Lifestyler loses 16 sheep to dogs

By Roger Moroney

Puketapu couple Mel West and Andrew Wragg, with rottweiler Mancheu, near where neighbouring dogs wiped out their small flock of sheep. Photo/Warren Buckland
Puketapu couple Mel West and Andrew Wragg, with rottweiler Mancheu, near where neighbouring dogs wiped out their small flock of sheep. Photo/Warren Buckland

Two dogs which went on a sheep mauling rampage on a Puketapu lifestyle block over two days last week have been put down by their owners.

The dogs, described as mastiffs, a male and a female, which came from two separate properties, left Melanie West and her partner Andrew Wragg without a flock to tend.

They had two rams and 14 ewes and all died during or after the attacks - although two were missing but believed to be lying dead somewhere on the 30-acre block.

"The ewes were all in lamb too," Ms West said. "It's not good but it's a loss-loss for everyone because we have spoken to both dog owners and they are upset - they were their pets."

The owners had been involved in trying to track the marauding pair down and rang the neighbouring properties to alert them after realising what was happening.

Ms West and Mr Wragg came across the mauled sheep, covered in blood and mud, on Friday about noon.

"It would have happened on the Thursday night," she said.

They were checking on a bulldozer in a paddock and would usually be "harassed" by one of the rams who was semi-pet like and called Sam the Ram.

"We raised him - used to bottle feed him and he'd give the kids rides." They became concerned when he did not show up and went looking for him and came across the grisly scene at the bottom of a steep hill.

"Oh it was like a terrible war scene - blood everywhere and they were all lying along the strip [of fence]."

It was while checking to see if any were alive they came across the collar which the female mastiff had been wearing and which had broken off.

"That's how we were able to track them."

They called animal control who identified the owners and contact was made.

Mr Wragg then joined up with a friend and began a search for the dogs.

Other neighbours, and one of the dog owners, joined in.

At one stage they came across the pair which were attacking a yearling and a cow.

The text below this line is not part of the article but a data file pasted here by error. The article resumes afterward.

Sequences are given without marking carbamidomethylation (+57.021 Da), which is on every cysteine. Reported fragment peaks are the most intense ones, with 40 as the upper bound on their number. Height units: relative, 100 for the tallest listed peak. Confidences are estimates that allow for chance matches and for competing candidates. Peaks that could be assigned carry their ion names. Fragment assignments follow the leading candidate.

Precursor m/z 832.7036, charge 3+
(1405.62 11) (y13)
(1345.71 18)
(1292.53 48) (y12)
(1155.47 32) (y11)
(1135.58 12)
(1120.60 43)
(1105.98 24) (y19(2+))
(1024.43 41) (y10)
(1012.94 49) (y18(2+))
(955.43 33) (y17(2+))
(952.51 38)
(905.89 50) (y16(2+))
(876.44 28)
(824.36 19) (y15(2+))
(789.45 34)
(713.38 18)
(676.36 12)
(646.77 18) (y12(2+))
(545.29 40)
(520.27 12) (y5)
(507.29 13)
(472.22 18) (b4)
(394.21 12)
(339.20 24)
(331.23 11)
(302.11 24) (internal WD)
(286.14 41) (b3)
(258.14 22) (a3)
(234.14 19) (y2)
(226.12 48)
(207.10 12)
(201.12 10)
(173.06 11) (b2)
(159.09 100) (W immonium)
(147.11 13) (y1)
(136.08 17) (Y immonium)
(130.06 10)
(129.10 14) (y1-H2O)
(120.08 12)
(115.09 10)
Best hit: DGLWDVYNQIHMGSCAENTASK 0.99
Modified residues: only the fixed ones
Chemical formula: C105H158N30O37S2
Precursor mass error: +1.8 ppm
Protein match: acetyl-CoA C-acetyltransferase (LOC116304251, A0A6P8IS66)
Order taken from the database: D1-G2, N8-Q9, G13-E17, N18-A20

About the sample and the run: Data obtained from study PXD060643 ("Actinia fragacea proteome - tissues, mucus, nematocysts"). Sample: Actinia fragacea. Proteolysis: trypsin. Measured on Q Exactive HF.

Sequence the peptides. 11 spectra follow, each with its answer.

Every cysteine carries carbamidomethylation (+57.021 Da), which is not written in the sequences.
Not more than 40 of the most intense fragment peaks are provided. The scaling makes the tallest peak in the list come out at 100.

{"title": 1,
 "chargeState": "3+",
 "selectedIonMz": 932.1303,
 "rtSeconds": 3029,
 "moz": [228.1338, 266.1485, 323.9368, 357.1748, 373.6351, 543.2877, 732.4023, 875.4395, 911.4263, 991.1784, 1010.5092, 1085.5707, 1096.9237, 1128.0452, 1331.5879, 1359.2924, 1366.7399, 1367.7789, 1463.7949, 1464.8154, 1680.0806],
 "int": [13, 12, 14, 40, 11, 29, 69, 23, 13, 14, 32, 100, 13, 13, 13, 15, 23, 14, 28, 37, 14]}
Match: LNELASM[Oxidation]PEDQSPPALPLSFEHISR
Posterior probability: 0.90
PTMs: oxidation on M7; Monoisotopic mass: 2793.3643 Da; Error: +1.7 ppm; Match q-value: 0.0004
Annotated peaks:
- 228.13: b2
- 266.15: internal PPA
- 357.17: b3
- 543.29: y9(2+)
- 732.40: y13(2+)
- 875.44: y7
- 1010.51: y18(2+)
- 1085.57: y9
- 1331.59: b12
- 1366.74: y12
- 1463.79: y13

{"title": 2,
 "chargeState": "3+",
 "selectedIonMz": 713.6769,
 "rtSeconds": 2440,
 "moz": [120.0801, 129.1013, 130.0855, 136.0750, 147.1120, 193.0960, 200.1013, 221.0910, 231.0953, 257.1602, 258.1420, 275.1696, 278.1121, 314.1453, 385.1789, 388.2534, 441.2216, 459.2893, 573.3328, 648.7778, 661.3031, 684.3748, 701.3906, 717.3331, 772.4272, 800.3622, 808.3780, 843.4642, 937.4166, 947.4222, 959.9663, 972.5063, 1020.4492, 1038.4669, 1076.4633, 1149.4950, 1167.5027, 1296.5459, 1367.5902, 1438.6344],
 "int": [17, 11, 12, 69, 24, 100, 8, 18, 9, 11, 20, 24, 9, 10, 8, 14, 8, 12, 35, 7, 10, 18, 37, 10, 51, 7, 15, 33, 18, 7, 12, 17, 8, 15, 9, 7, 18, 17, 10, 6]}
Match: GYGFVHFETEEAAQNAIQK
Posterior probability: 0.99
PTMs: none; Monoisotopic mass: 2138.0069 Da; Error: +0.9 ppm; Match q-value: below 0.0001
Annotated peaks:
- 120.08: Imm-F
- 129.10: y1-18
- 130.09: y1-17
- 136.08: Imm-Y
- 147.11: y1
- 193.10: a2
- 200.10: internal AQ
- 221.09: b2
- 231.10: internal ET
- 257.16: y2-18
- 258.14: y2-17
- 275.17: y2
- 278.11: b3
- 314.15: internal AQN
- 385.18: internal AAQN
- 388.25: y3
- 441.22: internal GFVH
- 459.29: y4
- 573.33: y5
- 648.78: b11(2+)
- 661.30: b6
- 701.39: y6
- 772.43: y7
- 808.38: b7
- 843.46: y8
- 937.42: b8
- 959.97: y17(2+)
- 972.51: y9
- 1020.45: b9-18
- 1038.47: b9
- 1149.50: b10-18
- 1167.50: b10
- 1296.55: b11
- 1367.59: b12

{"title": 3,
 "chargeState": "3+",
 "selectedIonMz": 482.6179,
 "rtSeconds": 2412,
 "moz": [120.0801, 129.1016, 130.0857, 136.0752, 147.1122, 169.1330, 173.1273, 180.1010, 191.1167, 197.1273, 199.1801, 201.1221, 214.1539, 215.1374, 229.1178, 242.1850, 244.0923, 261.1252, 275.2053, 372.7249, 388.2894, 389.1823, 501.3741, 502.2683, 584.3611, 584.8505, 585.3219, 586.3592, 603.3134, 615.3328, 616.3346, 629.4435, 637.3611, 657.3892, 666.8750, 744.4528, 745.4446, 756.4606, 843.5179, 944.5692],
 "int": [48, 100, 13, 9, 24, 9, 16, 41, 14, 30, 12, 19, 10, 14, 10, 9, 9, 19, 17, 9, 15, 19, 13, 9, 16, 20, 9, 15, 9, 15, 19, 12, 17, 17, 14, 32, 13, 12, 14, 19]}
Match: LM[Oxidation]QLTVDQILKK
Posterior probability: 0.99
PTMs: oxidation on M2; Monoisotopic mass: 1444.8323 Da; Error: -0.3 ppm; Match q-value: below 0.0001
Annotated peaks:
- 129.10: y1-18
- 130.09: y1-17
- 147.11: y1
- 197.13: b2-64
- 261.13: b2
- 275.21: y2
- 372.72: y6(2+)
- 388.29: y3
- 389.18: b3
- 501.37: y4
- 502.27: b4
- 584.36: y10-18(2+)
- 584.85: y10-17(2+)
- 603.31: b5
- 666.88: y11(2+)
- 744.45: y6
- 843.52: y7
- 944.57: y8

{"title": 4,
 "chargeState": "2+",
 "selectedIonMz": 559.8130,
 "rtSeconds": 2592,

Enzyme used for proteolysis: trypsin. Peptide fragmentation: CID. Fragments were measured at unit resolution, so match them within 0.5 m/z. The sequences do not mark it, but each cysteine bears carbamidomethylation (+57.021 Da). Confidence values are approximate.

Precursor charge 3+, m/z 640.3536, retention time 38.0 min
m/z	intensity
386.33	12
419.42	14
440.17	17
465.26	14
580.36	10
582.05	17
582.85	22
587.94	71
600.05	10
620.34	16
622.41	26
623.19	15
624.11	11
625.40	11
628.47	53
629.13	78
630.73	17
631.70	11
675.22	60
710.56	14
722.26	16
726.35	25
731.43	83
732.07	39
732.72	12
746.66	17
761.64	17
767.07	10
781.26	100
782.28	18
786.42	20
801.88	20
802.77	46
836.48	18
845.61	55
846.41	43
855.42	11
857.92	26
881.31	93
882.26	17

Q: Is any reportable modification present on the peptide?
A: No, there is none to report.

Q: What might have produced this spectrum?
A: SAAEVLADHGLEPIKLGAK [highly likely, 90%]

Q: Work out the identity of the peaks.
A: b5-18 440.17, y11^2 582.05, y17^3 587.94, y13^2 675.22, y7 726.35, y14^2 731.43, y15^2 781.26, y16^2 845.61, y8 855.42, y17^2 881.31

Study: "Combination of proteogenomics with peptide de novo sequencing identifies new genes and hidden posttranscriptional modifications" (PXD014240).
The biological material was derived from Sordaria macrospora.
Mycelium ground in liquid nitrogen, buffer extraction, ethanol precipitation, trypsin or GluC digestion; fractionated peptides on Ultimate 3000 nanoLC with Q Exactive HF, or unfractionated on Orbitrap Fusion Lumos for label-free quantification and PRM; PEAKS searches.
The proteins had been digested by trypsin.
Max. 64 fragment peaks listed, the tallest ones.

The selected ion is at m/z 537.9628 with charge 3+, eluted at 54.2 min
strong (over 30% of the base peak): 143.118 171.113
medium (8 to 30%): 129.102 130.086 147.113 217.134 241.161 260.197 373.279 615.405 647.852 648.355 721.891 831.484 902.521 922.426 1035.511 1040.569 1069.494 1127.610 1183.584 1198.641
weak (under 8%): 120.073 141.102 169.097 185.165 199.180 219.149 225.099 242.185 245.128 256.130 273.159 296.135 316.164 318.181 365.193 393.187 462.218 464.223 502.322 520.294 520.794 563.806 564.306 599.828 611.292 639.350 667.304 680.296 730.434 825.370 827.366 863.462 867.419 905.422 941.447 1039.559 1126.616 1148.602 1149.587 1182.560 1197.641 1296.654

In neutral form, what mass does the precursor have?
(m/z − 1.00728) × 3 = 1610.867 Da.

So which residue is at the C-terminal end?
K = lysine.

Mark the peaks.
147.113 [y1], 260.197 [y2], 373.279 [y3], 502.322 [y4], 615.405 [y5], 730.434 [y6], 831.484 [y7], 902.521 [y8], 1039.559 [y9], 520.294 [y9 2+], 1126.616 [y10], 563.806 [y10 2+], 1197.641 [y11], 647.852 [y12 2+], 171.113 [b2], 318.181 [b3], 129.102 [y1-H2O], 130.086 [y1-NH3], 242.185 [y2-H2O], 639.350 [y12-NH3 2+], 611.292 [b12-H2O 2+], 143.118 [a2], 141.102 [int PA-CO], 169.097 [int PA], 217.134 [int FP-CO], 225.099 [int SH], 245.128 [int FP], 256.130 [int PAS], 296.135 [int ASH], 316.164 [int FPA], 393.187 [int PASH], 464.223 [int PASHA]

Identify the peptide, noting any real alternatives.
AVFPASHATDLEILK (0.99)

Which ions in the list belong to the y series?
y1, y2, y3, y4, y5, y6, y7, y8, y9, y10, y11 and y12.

The owner had no hesitation in saying "shoot them, shoot them".

The dogs were able to escape however but the shots frightened them into returning to their own properties.

The yearling died.

One dog was shot by the returning owner and the second was taken to a vet by a woman at the house as her husband was away. It was put down.

Ms West said both dog owners had been in touch and offered to sort out compensation or to replace the sheep.

"They've done all they can do. It's not bad ownership - we understand because we have got dogs ourselves - they can be Jekyll and Hyde."

Ms West said the incident illustrated that everyone could learn from the threat of normally behaved dogs cutting loose, and that possibility could not be ignored.

She said 4-year-old daughter Jamee-Lee was aware that Sam had died.

"He lasted a day [after the attack] but just deteriorated. We had a special burial for him."

The couple had been planning to double their flock through the lamb arrival and looking at then selling some to buy a few cows.

They would wait until compensation was sorted before deciding what to do, but would probably slowly replace the flock.

"We're lucky it's not our livelihood - it was farm-running money," she said, adding she and her partner both worked in town.

She said what should have been a pleasant weekend in the sun was not - they spent most of it retrieving and burying the dead sheep which were at the bottom of the steep bank they had been chased into and killed, as well as sawing through gorse and bushes to get to a couple which had fallen in.

- Hawkes Bay Today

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